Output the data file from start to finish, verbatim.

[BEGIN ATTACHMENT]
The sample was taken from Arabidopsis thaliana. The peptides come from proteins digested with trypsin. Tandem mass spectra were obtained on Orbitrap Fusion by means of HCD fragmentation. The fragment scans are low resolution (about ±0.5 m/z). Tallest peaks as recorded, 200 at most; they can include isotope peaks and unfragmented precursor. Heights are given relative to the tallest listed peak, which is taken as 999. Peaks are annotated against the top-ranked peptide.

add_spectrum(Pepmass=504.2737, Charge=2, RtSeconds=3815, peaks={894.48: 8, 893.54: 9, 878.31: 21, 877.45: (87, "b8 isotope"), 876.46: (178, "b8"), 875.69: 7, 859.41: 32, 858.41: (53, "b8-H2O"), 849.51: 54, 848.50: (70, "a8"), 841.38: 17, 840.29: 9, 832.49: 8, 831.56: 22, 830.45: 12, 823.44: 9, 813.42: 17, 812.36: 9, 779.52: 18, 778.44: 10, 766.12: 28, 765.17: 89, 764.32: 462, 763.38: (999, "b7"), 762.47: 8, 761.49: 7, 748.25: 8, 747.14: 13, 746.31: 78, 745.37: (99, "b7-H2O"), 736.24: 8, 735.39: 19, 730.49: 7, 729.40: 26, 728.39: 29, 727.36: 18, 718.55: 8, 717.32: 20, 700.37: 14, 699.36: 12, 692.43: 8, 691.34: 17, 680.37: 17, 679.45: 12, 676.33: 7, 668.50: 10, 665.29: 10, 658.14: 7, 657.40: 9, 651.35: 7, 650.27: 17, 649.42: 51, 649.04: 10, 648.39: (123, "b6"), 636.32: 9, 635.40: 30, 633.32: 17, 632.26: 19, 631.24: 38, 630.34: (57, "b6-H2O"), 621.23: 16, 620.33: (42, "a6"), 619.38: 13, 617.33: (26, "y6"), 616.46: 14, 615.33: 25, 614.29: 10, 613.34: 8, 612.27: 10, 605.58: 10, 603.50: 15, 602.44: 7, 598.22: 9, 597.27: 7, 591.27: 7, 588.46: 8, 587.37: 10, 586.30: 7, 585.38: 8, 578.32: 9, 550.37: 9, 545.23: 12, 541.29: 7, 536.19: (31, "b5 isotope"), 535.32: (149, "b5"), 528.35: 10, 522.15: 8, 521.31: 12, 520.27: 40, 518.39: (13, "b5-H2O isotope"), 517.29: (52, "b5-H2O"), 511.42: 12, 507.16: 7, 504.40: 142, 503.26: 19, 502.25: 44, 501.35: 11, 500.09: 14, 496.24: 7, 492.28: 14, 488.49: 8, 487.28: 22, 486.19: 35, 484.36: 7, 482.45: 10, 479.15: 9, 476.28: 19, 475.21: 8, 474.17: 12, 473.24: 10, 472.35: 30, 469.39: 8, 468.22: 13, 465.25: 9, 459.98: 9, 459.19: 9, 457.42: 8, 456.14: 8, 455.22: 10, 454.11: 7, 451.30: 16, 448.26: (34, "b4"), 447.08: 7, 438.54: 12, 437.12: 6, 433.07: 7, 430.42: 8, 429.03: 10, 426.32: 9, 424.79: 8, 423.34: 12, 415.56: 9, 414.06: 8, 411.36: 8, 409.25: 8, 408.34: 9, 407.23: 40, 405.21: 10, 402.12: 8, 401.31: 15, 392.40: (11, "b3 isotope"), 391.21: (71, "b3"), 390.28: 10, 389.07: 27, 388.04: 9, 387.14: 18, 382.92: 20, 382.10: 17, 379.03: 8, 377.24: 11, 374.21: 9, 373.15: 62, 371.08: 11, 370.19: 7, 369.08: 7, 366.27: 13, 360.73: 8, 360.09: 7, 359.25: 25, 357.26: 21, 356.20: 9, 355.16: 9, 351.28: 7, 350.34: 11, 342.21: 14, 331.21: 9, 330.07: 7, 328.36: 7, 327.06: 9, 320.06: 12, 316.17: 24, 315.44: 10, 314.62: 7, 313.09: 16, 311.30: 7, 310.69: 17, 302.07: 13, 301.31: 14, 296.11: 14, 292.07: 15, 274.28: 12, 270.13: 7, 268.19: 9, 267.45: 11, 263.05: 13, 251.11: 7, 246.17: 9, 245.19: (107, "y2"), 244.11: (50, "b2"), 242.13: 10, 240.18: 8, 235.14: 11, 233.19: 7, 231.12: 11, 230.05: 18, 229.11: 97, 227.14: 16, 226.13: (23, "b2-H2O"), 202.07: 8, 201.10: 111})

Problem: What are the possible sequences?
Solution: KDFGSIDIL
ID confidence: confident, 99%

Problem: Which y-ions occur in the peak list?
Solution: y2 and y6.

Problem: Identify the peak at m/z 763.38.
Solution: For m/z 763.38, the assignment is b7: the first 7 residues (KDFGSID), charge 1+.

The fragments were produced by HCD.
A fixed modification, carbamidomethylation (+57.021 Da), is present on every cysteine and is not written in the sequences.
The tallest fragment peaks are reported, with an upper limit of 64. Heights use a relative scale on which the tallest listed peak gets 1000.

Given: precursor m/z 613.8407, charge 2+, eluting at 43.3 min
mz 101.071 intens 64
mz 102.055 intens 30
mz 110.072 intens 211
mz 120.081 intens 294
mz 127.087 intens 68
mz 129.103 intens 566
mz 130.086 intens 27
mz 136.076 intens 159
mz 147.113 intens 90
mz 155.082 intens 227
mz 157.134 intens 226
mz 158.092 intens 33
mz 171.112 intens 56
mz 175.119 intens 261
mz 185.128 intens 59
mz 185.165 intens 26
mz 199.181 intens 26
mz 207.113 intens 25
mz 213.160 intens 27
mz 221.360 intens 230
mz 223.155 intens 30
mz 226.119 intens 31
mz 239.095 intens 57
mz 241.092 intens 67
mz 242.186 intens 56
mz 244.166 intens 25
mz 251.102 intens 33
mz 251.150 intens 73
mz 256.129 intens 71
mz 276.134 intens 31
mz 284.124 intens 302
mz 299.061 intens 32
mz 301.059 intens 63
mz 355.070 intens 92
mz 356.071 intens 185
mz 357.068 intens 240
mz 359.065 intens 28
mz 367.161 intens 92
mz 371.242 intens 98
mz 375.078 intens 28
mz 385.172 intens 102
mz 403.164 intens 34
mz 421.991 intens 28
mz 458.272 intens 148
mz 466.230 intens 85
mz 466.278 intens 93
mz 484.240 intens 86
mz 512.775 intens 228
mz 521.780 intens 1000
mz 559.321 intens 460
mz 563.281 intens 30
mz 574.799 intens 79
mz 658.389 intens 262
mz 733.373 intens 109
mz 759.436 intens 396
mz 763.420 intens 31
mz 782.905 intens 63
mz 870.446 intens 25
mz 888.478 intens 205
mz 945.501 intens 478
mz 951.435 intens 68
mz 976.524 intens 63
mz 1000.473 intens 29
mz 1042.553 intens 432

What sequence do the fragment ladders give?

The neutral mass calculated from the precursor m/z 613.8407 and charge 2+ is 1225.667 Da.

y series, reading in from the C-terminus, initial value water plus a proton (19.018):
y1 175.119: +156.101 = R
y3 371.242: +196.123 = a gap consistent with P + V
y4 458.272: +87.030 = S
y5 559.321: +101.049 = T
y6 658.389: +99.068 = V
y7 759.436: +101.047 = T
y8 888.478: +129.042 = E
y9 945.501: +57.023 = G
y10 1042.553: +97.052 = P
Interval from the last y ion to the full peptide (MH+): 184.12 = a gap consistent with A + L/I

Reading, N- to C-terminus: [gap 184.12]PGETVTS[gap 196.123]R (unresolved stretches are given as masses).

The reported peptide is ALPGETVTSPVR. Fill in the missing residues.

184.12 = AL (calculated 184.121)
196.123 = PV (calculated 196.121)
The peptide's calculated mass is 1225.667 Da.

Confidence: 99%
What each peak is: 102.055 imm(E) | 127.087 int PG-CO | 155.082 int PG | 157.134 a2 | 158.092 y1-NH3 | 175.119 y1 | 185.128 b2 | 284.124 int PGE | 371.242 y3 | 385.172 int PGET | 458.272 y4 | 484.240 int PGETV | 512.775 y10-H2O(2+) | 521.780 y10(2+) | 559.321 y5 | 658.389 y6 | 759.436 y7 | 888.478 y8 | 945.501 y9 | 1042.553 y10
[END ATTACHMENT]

The sample was taken from Arabidopsis thaliana. The peptides come from proteins digested with trypsin. Tandem mass spectra were obtained on Orbitrap Fusion by means of HCD fragmentation. The fragment scans are low resolution (about ±0.5 m/z). Tallest peaks as recorded, 200 at most; they can include isotope peaks and unfragmented precursor. Heights are given relative to the tallest listed peak, which is taken as 999. Peaks are annotated against the top-ranked peptide.

add_spectrum(Pepmass=504.2737, Charge=2, RtSeconds=3815, peaks={894.48: 8, 893.54: 9, 878.31: 21, 877.45: (87, "b8 isotope"), 876.46: (178, "b8"), 875.69: 7, 859.41: 32, 858.41: (53, "b8-H2O"), 849.51: 54, 848.50: (70, "a8"), 841.38: 17, 840.29: 9, 832.49: 8, 831.56: 22, 830.45: 12, 823.44: 9, 813.42: 17, 812.36: 9, 779.52: 18, 778.44: 10, 766.12: 28, 765.17: 89, 764.32: 462, 763.38: (999, "b7"), 762.47: 8, 761.49: 7, 748.25: 8, 747.14: 13, 746.31: 78, 745.37: (99, "b7-H2O"), 736.24: 8, 735.39: 19, 730.49: 7, 729.40: 26, 728.39: 29, 727.36: 18, 718.55: 8, 717.32: 20, 700.37: 14, 699.36: 12, 692.43: 8, 691.34: 17, 680.37: 17, 679.45: 12, 676.33: 7, 668.50: 10, 665.29: 10, 658.14: 7, 657.40: 9, 651.35: 7, 650.27: 17, 649.42: 51, 649.04: 10, 648.39: (123, "b6"), 636.32: 9, 635.40: 30, 633.32: 17, 632.26: 19, 631.24: 38, 630.34: (57, "b6-H2O"), 621.23: 16, 620.33: (42, "a6"), 619.38: 13, 617.33: (26, "y6"), 616.46: 14, 615.33: 25, 614.29: 10, 613.34: 8, 612.27: 10, 605.58: 10, 603.50: 15, 602.44: 7, 598.22: 9, 597.27: 7, 591.27: 7, 588.46: 8, 587.37: 10, 586.30: 7, 585.38: 8, 578.32: 9, 550.37: 9, 545.23: 12, 541.29: 7, 536.19: (31, "b5 isotope"), 535.32: (149, "b5"), 528.35: 10, 522.15: 8, 521.31: 12, 520.27: 40, 518.39: (13, "b5-H2O isotope"), 517.29: (52, "b5-H2O"), 511.42: 12, 507.16: 7, 504.40: 142, 503.26: 19, 502.25: 44, 501.35: 11, 500.09: 14, 496.24: 7, 492.28: 14, 488.49: 8, 487.28: 22, 486.19: 35, 484.36: 7, 482.45: 10, 479.15: 9, 476.28: 19, 475.21: 8, 474.17: 12, 473.24: 10, 472.35: 30, 469.39: 8, 468.22: 13, 465.25: 9, 459.98: 9, 459.19: 9, 457.42: 8, 456.14: 8, 455.22: 10, 454.11: 7, 451.30: 16, 448.26: (34, "b4"), 447.08: 7, 438.54: 12, 437.12: 6, 433.07: 7, 430.42: 8, 429.03: 10, 426.32: 9, 424.79: 8, 423.34: 12, 415.56: 9, 414.06: 8, 411.36: 8, 409.25: 8, 408.34: 9, 407.23: 40, 405.21: 10, 402.12: 8, 401.31: 15, 392.40: (11, "b3 isotope"), 391.21: (71, "b3"), 390.28: 10, 389.07: 27, 388.04: 9, 387.14: 18, 382.92: 20, 382.10: 17, 379.03: 8, 377.24: 11, 374.21: 9, 373.15: 62, 371.08: 11, 370.19: 7, 369.08: 7, 366.27: 13, 360.73: 8, 360.09: 7, 359.25: 25, 357.26: 21, 356.20: 9, 355.16: 9, 351.28: 7, 350.34: 11, 342.21: 14, 331.21: 9, 330.07: 7, 328.36: 7, 327.06: 9, 320.06: 12, 316.17: 24, 315.44: 10, 314.62: 7, 313.09: 16, 311.30: 7, 310.69: 17, 302.07: 13, 301.31: 14, 296.11: 14, 292.07: 15, 274.28: 12, 270.13: 7, 268.19: 9, 267.45: 11, 263.05: 13, 251.11: 7, 246.17: 9, 245.19: (107, "y2"), 244.11: (50, "b2"), 242.13: 10, 240.18: 8, 235.14: 11, 233.19: 7, 231.12: 11, 230.05: 18, 229.11: 97, 227.14: 16, 226.13: (23, "b2-H2O"), 202.07: 8, 201.10: 111})

Problem: What are the possible sequences?
Solution: KDFGSIDIL
ID confidence: confident, 99%

Problem: Which y-ions occur in the peak list?
Solution: y2 and y6.

Problem: Identify the peak at m/z 763.38.
Solution: For m/z 763.38, the assignment is b7: the first 7 residues (KDFGSID), charge 1+.

The fragments were produced by HCD.
A fixed modification, carbamidomethylation (+57.021 Da), is present on every cysteine and is not written in the sequences.
The tallest fragment peaks are reported, with an upper limit of 64. Heights use a relative scale on which the tallest listed peak gets 1000.

Given: precursor m/z 613.8407, charge 2+, eluting at 43.3 min
mz 101.071 intens 64
mz 102.055 intens 30
mz 110.072 intens 211
mz 120.081 intens 294
mz 127.087 intens 68
mz 129.103 intens 566
mz 130.086 intens 27
mz 136.076 intens 159
mz 147.113 intens 90
mz 155.082 intens 227
mz 157.134 intens 226
mz 158.092 intens 33
mz 171.112 intens 56
mz 175.119 intens 261
mz 185.128 intens 59
mz 185.165 intens 26
mz 199.181 intens 26
mz 207.113 intens 25
mz 213.160 intens 27
mz 221.360 intens 230
mz 223.155 intens 30
mz 226.119 intens 31
mz 239.095 intens 57
mz 241.092 intens 67
mz 242.186 intens 56
mz 244.166 intens 25
mz 251.102 intens 33
mz 251.150 intens 73
mz 256.129 intens 71
mz 276.134 intens 31
mz 284.124 intens 302
mz 299.061 intens 32
mz 301.059 intens 63
mz 355.070 intens 92
mz 356.071 intens 185
mz 357.068 intens 240
mz 359.065 intens 28
mz 367.161 intens 92
mz 371.242 intens 98
mz 375.078 intens 28
mz 385.172 intens 102
mz 403.164 intens 34
mz 421.991 intens 28
mz 458.272 intens 148
mz 466.230 intens 85
mz 466.278 intens 93
mz 484.240 intens 86
mz 512.775 intens 228
mz 521.780 intens 1000
mz 559.321 intens 460
mz 563.281 intens 30
mz 574.799 intens 79
mz 658.389 intens 262
mz 733.373 intens 109
mz 759.436 intens 396
mz 763.420 intens 31
mz 782.905 intens 63
mz 870.446 intens 25
mz 888.478 intens 205
mz 945.501 intens 478
mz 951.435 intens 68
mz 976.524 intens 63
mz 1000.473 intens 29
mz 1042.553 intens 432

What sequence do the fragment ladders give?

The neutral mass calculated from the precursor m/z 613.8407 and charge 2+ is 1225.667 Da.

y series, reading in from the C-terminus, initial value water plus a proton (19.018):
y1 175.119: +156.101 = R
y3 371.242: +196.123 = a gap consistent with P + V
y4 458.272: +87.030 = S
y5 559.321: +101.049 = T
y6 658.389: +99.068 = V
y7 759.436: +101.047 = T
y8 888.478: +129.042 = E
y9 945.501: +57.023 = G
y10 1042.553: +97.052 = P
Interval from the last y ion to the full peptide (MH+): 184.12 = a gap consistent with A + L/I

Reading, N- to C-terminus: [gap 184.12]PGETVTS[gap 196.123]R (unresolved stretches are given as masses).

The reported peptide is ALPGETVTSPVR. Fill in the missing residues.

184.12 = AL (calculated 184.121)
196.123 = PV (calculated 196.121)
The peptide's calculated mass is 1225.667 Da.

Confidence: 99%
What each peak is: 102.055 imm(E) | 127.087 int PG-CO | 155.082 int PG | 157.134 a2 | 158.092 y1-NH3 | 175.119 y1 | 185.128 b2 | 284.124 int PGE | 371.242 y3 | 385.172 int PGET | 458.272 y4 | 484.240 int PGETV | 512.775 y10-H2O(2+) | 521.780 y10(2+) | 559.321 y5 | 658.389 y6 | 759.436 y7 | 888.478 y8 | 945.501 y9 | 1042.553 y10